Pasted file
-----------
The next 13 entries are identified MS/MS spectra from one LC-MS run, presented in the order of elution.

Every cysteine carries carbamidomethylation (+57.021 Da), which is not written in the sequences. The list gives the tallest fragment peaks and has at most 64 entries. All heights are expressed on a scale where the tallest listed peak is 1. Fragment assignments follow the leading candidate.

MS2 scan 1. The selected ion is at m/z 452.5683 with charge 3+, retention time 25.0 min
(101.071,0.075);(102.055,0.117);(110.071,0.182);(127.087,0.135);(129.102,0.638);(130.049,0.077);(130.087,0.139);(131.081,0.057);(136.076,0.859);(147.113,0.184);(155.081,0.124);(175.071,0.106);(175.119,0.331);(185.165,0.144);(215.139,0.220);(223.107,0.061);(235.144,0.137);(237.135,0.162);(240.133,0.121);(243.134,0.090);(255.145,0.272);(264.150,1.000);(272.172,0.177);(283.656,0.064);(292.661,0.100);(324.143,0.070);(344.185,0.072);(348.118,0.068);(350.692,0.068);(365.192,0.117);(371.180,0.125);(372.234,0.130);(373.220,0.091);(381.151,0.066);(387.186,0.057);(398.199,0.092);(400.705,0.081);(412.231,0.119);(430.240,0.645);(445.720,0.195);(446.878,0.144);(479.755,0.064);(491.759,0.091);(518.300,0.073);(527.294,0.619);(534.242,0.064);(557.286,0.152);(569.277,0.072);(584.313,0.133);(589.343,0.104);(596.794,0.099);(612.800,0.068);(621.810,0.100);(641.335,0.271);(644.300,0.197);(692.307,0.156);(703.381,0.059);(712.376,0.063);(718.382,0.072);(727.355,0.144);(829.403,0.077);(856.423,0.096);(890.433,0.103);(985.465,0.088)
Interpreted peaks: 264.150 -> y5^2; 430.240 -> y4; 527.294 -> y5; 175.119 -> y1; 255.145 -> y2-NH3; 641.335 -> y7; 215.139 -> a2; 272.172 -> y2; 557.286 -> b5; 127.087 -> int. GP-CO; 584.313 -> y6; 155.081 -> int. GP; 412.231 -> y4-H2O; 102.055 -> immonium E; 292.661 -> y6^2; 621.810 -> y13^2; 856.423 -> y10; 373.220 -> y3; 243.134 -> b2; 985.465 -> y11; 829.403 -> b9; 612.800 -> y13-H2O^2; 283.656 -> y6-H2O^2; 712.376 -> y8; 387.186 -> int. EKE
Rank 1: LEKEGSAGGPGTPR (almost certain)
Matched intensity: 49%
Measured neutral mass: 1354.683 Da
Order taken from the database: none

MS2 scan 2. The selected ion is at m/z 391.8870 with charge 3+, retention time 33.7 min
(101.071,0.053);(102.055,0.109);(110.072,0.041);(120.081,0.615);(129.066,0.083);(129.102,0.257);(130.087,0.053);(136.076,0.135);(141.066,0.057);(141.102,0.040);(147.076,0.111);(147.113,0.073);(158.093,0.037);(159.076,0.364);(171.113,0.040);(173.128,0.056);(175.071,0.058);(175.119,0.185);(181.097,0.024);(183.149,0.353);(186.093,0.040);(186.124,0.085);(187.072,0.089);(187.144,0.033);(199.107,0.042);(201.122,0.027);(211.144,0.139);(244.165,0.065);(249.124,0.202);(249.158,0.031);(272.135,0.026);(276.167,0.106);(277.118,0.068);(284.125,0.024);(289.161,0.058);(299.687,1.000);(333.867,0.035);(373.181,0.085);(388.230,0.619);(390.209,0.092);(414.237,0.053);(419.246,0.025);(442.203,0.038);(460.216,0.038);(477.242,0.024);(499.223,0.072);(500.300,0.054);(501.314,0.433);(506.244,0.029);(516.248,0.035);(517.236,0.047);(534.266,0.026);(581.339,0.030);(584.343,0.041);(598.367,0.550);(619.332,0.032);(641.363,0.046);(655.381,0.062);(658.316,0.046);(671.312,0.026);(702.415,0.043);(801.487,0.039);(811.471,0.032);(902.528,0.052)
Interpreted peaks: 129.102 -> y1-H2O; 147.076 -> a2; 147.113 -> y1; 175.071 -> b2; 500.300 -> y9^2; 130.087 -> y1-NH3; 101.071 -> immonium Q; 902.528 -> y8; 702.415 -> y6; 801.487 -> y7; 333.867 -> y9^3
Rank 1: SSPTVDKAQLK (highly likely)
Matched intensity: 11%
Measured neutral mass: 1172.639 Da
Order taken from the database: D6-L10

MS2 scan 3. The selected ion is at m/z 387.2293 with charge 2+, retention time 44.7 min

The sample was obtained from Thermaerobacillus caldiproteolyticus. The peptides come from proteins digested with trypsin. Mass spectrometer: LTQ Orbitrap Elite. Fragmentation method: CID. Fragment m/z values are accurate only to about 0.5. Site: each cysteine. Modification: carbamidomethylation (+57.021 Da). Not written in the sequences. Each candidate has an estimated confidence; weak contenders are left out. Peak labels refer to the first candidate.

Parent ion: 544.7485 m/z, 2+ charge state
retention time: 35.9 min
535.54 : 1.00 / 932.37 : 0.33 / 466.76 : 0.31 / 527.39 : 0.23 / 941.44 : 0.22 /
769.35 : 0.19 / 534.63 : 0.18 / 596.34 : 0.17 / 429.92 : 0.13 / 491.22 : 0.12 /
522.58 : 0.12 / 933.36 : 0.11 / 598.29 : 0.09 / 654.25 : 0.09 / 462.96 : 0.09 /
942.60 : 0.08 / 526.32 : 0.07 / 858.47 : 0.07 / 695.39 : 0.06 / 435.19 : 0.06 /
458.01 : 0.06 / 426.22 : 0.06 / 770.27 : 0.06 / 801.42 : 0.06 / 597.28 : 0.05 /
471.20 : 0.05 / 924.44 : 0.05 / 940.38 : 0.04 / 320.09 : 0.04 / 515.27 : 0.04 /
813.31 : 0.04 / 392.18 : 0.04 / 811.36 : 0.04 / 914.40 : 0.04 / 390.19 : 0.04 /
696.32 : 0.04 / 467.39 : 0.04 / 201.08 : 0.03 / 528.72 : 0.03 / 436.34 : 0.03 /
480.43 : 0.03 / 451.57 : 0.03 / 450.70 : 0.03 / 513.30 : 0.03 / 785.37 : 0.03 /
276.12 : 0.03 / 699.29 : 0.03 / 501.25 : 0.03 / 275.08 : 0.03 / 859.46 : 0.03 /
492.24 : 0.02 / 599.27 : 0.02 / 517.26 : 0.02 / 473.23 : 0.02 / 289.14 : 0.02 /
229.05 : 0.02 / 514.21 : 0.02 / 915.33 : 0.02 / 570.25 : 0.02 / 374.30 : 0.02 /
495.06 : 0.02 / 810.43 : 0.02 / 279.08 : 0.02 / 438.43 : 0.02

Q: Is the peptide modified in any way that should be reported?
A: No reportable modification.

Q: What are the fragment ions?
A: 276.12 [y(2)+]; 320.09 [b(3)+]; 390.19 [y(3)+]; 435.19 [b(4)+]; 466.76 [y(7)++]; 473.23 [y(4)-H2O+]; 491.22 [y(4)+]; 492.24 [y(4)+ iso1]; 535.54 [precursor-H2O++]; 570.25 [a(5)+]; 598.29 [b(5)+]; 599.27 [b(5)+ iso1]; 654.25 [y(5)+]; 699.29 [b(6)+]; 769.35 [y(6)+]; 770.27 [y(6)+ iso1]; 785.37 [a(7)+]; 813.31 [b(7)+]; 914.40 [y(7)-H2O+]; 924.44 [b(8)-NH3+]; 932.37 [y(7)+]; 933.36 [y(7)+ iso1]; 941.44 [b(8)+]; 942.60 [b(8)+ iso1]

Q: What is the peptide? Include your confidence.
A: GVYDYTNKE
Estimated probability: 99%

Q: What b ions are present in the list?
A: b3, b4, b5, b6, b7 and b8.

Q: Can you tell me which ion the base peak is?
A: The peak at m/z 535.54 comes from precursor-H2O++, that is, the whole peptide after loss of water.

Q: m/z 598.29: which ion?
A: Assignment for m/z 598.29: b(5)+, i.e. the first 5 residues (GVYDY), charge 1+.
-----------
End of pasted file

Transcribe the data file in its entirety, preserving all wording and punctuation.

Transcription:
The next 13 entries are identified MS/MS spectra from one LC-MS run, presented in the order of elution.

Every cysteine carries carbamidomethylation (+57.021 Da), which is not written in the sequences. The list gives the tallest fragment peaks and has at most 64 entries. All heights are expressed on a scale where the tallest listed peak is 1. Fragment assignments follow the leading candidate.

MS2 scan 1. The selected ion is at m/z 452.5683 with charge 3+, retention time 25.0 min
(101.071,0.075);(102.055,0.117);(110.071,0.182);(127.087,0.135);(129.102,0.638);(130.049,0.077);(130.087,0.139);(131.081,0.057);(136.076,0.859);(147.113,0.184);(155.081,0.124);(175.071,0.106);(175.119,0.331);(185.165,0.144);(215.139,0.220);(223.107,0.061);(235.144,0.137);(237.135,0.162);(240.133,0.121);(243.134,0.090);(255.145,0.272);(264.150,1.000);(272.172,0.177);(283.656,0.064);(292.661,0.100);(324.143,0.070);(344.185,0.072);(348.118,0.068);(350.692,0.068);(365.192,0.117);(371.180,0.125);(372.234,0.130);(373.220,0.091);(381.151,0.066);(387.186,0.057);(398.199,0.092);(400.705,0.081);(412.231,0.119);(430.240,0.645);(445.720,0.195);(446.878,0.144);(479.755,0.064);(491.759,0.091);(518.300,0.073);(527.294,0.619);(534.242,0.064);(557.286,0.152);(569.277,0.072);(584.313,0.133);(589.343,0.104);(596.794,0.099);(612.800,0.068);(621.810,0.100);(641.335,0.271);(644.300,0.197);(692.307,0.156);(703.381,0.059);(712.376,0.063);(718.382,0.072);(727.355,0.144);(829.403,0.077);(856.423,0.096);(890.433,0.103);(985.465,0.088)
Interpreted peaks: 264.150 -> y5^2; 430.240 -> y4; 527.294 -> y5; 175.119 -> y1; 255.145 -> y2-NH3; 641.335 -> y7; 215.139 -> a2; 272.172 -> y2; 557.286 -> b5; 127.087 -> int. GP-CO; 584.313 -> y6; 155.081 -> int. GP; 412.231 -> y4-H2O; 102.055 -> immonium E; 292.661 -> y6^2; 621.810 -> y13^2; 856.423 -> y10; 373.220 -> y3; 243.134 -> b2; 985.465 -> y11; 829.403 -> b9; 612.800 -> y13-H2O^2; 283.656 -> y6-H2O^2; 712.376 -> y8; 387.186 -> int. EKE
Rank 1: LEKEGSAGGPGTPR (almost certain)
Matched intensity: 49%
Measured neutral mass: 1354.683 Da
Order taken from the database: none

MS2 scan 2. The selected ion is at m/z 391.8870 with charge 3+, retention time 33.7 min
(101.071,0.053);(102.055,0.109);(110.072,0.041);(120.081,0.615);(129.066,0.083);(129.102,0.257);(130.087,0.053);(136.076,0.135);(141.066,0.057);(141.102,0.040);(147.076,0.111);(147.113,0.073);(158.093,0.037);(159.076,0.364);(171.113,0.040);(173.128,0.056);(175.071,0.058);(175.119,0.185);(181.097,0.024);(183.149,0.353);(186.093,0.040);(186.124,0.085);(187.072,0.089);(187.144,0.033);(199.107,0.042);(201.122,0.027);(211.144,0.139);(244.165,0.065);(249.124,0.202);(249.158,0.031);(272.135,0.026);(276.167,0.106);(277.118,0.068);(284.125,0.024);(289.161,0.058);(299.687,1.000);(333.867,0.035);(373.181,0.085);(388.230,0.619);(390.209,0.092);(414.237,0.053);(419.246,0.025);(442.203,0.038);(460.216,0.038);(477.242,0.024);(499.223,0.072);(500.300,0.054);(501.314,0.433);(506.244,0.029);(516.248,0.035);(517.236,0.047);(534.266,0.026);(581.339,0.030);(584.343,0.041);(598.367,0.550);(619.332,0.032);(641.363,0.046);(655.381,0.062);(658.316,0.046);(671.312,0.026);(702.415,0.043);(801.487,0.039);(811.471,0.032);(902.528,0.052)
Interpreted peaks: 129.102 -> y1-H2O; 147.076 -> a2; 147.113 -> y1; 175.071 -> b2; 500.300 -> y9^2; 130.087 -> y1-NH3; 101.071 -> immonium Q; 902.528 -> y8; 702.415 -> y6; 801.487 -> y7; 333.867 -> y9^3
Rank 1: SSPTVDKAQLK (highly likely)
Matched intensity: 11%
Measured neutral mass: 1172.639 Da
Order taken from the database: D6-L10

MS2 scan 3. The selected ion is at m/z 387.2293 with charge 2+, retention time 44.7 min

The sample was obtained from Thermaerobacillus caldiproteolyticus. The peptides come from proteins digested with trypsin. Mass spectrometer: LTQ Orbitrap Elite. Fragmentation method: CID. Fragment m/z values are accurate only to about 0.5. Site: each cysteine. Modification: carbamidomethylation (+57.021 Da). Not written in the sequences. Each candidate has an estimated confidence; weak contenders are left out. Peak labels refer to the first candidate.

Parent ion: 544.7485 m/z, 2+ charge state
retention time: 35.9 min
535.54 : 1.00 / 932.37 : 0.33 / 466.76 : 0.31 / 527.39 : 0.23 / 941.44 : 0.22 /
769.35 : 0.19 / 534.63 : 0.18 / 596.34 : 0.17 / 429.92 : 0.13 / 491.22 : 0.12 /
522.58 : 0.12 / 933.36 : 0.11 / 598.29 : 0.09 / 654.25 : 0.09 / 462.96 : 0.09 /
942.60 : 0.08 / 526.32 : 0.07 / 858.47 : 0.07 / 695.39 : 0.06 / 435.19 : 0.06 /
458.01 : 0.06 / 426.22 : 0.06 / 770.27 : 0.06 / 801.42 : 0.06 / 597.28 : 0.05 /
471.20 : 0.05 / 924.44 : 0.05 / 940.38 : 0.04 / 320.09 : 0.04 / 515.27 : 0.04 /
813.31 : 0.04 / 392.18 : 0.04 / 811.36 : 0.04 / 914.40 : 0.04 / 390.19 : 0.04 /
696.32 : 0.04 / 467.39 : 0.04 / 201.08 : 0.03 / 528.72 : 0.03 / 436.34 : 0.03 /
480.43 : 0.03 / 451.57 : 0.03 / 450.70 : 0.03 / 513.30 : 0.03 / 785.37 : 0.03 /
276.12 : 0.03 / 699.29 : 0.03 / 501.25 : 0.03 / 275.08 : 0.03 / 859.46 : 0.03 /
492.24 : 0.02 / 599.27 : 0.02 / 517.26 : 0.02 / 473.23 : 0.02 / 289.14 : 0.02 /
229.05 : 0.02 / 514.21 : 0.02 / 915.33 : 0.02 / 570.25 : 0.02 / 374.30 : 0.02 /
495.06 : 0.02 / 810.43 : 0.02 / 279.08 : 0.02 / 438.43 : 0.02

Q: Is the peptide modified in any way that should be reported?
A: No reportable modification.

Q: What are the fragment ions?
A: 276.12 [y(2)+]; 320.09 [b(3)+]; 390.19 [y(3)+]; 435.19 [b(4)+]; 466.76 [y(7)++]; 473.23 [y(4)-H2O+]; 491.22 [y(4)+]; 492.24 [y(4)+ iso1]; 535.54 [precursor-H2O++]; 570.25 [a(5)+]; 598.29 [b(5)+]; 599.27 [b(5)+ iso1]; 654.25 [y(5)+]; 699.29 [b(6)+]; 769.35 [y(6)+]; 770.27 [y(6)+ iso1]; 785.37 [a(7)+]; 813.31 [b(7)+]; 914.40 [y(7)-H2O+]; 924.44 [b(8)-NH3+]; 932.37 [y(7)+]; 933.36 [y(7)+ iso1]; 941.44 [b(8)+]; 942.60 [b(8)+ iso1]

Q: What is the peptide? Include your confidence.
A: GVYDYTNKE
Estimated probability: 99%

Q: What b ions are present in the list?
A: b3, b4, b5, b6, b7 and b8.

Q: Can you tell me which ion the base peak is?
A: The peak at m/z 535.54 comes from precursor-H2O++, that is, the whole peptide after loss of water.

Q: m/z 598.29: which ion?
A: Assignment for m/z 598.29: b(5)+, i.e. the first 5 residues (GVYDY), charge 1+.